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Calling the Rio Olympic Games from 4,800 miles away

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Working remotely is just how the 21st-century works.


But A.J. Mleczko, NBC’s on-air analyst for Rio Olympic field hockey, suggests not everybody realizes just how remote you can be: “I’m hearing on social media from friends all over that they hope I’m having fun in Rio.”


She isn’t. Mleczko, in real time, is describing that fast-paced Rio action from about 4,800 miles away.


Which makes sense, although a Rio Olympic experience in a Connecticut town known for corporate headquarters and posh suburbs doesn’t exactly offer obvious opportunities to do the Bossa Nova.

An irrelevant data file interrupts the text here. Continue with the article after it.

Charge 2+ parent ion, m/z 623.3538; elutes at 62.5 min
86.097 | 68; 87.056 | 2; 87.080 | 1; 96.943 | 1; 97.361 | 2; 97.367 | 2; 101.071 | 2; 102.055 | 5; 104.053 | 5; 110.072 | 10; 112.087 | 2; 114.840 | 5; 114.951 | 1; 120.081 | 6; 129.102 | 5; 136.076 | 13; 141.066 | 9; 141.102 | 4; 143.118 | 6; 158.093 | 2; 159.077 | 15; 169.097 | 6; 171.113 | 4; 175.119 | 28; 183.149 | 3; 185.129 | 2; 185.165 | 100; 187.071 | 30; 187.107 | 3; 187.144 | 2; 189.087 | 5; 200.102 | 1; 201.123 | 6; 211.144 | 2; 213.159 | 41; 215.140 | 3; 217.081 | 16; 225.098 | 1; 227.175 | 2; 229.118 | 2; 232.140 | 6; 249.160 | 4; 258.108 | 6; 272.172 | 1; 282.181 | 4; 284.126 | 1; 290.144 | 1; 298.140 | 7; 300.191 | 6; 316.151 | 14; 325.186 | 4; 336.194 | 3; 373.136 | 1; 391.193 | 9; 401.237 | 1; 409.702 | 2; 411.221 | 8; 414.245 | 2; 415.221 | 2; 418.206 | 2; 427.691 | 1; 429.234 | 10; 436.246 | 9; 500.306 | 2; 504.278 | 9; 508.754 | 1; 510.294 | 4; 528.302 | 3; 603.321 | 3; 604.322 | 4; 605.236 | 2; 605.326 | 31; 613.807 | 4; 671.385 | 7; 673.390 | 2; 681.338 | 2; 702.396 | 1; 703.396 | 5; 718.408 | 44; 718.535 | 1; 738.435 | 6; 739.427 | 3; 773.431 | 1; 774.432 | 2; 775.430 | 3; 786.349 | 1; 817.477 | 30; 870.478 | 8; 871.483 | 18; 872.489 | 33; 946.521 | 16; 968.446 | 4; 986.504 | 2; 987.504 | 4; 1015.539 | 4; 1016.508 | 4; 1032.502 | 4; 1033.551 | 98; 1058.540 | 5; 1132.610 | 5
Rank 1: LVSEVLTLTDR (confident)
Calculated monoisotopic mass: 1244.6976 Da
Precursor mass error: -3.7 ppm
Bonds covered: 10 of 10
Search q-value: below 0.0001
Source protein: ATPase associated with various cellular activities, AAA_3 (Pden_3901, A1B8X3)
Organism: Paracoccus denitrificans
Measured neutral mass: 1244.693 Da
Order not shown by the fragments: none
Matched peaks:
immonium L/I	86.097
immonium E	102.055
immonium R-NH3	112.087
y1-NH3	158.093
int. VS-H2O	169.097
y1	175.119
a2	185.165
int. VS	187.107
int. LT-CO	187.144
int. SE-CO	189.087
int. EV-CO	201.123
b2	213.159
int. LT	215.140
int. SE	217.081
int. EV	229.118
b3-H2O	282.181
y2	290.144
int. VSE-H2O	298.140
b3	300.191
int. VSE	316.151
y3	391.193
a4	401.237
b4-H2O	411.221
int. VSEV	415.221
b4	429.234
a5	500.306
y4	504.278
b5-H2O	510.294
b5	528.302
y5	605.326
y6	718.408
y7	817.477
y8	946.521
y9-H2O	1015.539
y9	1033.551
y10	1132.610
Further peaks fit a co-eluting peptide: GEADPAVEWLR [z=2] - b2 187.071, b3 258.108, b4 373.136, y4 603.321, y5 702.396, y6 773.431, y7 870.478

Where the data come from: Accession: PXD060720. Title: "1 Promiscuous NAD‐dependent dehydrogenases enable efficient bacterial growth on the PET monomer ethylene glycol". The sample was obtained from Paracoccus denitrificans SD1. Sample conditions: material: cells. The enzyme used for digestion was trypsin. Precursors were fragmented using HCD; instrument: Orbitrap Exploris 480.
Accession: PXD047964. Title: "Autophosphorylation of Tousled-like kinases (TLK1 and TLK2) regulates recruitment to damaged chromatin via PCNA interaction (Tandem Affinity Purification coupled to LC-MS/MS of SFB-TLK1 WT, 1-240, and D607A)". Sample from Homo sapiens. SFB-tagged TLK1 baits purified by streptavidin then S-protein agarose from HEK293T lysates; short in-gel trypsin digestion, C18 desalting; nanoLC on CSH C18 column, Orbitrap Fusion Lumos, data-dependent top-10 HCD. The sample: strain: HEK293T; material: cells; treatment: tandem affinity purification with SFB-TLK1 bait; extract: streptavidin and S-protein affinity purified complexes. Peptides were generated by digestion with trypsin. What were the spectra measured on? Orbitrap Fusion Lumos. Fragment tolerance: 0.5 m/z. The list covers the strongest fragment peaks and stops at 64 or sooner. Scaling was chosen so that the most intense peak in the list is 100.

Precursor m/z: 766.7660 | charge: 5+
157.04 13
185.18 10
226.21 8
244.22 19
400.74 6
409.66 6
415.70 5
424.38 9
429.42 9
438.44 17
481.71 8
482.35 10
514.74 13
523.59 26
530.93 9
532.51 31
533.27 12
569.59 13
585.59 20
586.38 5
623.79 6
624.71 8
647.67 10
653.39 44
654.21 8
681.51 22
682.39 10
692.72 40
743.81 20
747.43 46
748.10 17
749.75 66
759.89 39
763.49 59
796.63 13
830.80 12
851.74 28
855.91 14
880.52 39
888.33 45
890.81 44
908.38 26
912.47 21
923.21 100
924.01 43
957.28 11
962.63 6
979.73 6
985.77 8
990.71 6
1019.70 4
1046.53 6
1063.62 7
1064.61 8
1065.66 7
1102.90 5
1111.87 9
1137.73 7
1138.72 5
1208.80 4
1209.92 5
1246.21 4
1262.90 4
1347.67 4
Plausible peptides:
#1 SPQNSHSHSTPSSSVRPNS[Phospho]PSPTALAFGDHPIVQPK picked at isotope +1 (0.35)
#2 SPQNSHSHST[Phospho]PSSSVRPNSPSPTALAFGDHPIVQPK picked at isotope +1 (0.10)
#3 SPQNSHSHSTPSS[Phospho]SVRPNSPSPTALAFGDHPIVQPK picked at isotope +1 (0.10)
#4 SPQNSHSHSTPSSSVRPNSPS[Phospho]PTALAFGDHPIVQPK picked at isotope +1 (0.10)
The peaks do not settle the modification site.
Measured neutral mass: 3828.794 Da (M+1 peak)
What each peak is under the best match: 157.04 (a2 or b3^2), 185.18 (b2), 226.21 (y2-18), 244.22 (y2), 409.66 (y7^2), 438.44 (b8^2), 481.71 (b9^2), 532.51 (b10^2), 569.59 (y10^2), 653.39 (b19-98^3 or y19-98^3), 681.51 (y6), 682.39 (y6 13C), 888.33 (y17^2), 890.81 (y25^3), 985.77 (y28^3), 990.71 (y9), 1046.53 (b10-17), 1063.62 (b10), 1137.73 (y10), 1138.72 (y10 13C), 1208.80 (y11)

Mleczko’s game calls, from soundproof booths just down the hall from NBC’s Football Night in America studio, are from the same action she’d need to focus on even if she were in Brazil – namely, the world TV feed.


She’s among the more than 1,000 NBC Olympic staffers working on Olympic coverage out of NBC Sports Group’s main office in Stamford, Conn. They aren’t just backing up the 2,000-plus NBC workers on-site in Brazil – many are on the front lines of creating what viewers see.



Remember that Olympic TV is different from most TV sports. Olympic broadcasters, no matter where on the globe they’re from, are going to be faced with sports they rarely – if ever – cover. Plus, Olympic organizers would be courting chaos if broadcasters from around the world had to jam events to create their own coverage.